The Spurs did have a “Big Three” for a while: Tim Duncan, Troy Parker and Manu Ginobili, and those three players won titles in 2003, 2005, 2007 and 2014, but it requires a stretch of imagination to declare Tim Duncan a key contributor to the Spurs’ 2014 title run, or Manu Ginobili for the Spurs’ 2003 run, his first year in the NBA. Even during the 2005 and 2007 playoff runs, when Parker, Ginobili and Duncan were in their prime, Ginobili was on the court less often than Bruce Bowen. (30.1 vs 34.4 minutes per game in 2007 and 33.7 vs. 35.4 in 2005).
Building a team for the long haul, as R.C. Buford and Popovich did in San Antonio, or as Red Auerbach did in the 60’s and 80’s, requires assembling a deep roster, not just putting a trio of stars together along with a bunch of filler material. While trades can add key pieces, as was the case with Dennis Johnson and Robert Parish, these long-running dynasties (and you can throw the Bulls into the conversation too if you like) were built primarily through the draft. Now it’s not a given that the Celtics will hit with all of their draft picks, but they have assembled a core that shows some promise of maturing into a solid supporting cast for Jaylen and Jayson.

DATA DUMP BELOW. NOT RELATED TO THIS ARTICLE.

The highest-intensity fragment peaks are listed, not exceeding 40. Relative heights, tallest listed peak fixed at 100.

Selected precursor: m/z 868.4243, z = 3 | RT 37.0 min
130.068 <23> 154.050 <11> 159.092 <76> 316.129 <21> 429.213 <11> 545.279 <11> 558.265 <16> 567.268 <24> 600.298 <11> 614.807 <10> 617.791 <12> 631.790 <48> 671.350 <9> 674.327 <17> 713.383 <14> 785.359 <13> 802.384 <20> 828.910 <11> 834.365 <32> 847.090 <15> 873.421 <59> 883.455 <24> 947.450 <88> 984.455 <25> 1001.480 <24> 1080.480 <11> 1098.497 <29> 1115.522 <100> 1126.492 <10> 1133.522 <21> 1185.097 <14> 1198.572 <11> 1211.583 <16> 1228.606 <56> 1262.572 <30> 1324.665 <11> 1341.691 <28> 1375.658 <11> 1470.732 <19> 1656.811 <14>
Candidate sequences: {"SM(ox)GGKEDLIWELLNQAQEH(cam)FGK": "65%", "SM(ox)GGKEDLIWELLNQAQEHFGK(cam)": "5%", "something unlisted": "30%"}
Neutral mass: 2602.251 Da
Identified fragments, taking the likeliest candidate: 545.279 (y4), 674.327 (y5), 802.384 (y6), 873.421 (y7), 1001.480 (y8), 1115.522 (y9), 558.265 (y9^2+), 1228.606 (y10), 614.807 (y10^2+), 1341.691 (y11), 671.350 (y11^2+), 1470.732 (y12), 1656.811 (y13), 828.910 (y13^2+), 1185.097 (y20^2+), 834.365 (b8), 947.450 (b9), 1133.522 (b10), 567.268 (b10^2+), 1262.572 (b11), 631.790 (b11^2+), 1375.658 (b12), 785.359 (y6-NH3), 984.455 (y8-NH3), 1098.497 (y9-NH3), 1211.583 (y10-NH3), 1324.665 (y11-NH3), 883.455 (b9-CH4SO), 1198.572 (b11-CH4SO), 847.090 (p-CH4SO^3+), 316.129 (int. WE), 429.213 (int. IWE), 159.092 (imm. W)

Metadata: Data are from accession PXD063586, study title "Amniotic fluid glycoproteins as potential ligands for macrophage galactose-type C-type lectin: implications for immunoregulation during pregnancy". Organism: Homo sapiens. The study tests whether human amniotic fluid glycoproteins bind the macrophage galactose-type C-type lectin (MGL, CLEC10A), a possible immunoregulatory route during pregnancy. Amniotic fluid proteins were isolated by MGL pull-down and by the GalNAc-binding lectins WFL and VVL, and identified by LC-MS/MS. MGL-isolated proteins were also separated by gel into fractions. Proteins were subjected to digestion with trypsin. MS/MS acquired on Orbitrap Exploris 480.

While there’s a tendency to set low expectations for the C’s upcoming season on the basis of last season’s results, such a move hardly takes into consideration the fact that the C’s best five players shared the court for all of 111 minutes in a 3,476 minute long season (that’s a measly 3.2%), and that for much of the middle of the season, Tatum was still recovering from COVID. Plus, many of these young Celtics are at a point in their careers where we can expect significant year-over-year improvements. Unlike the veterans that have signed on with other teams in search of a ring, we don’t know what the Celtics have in their rookie contract players.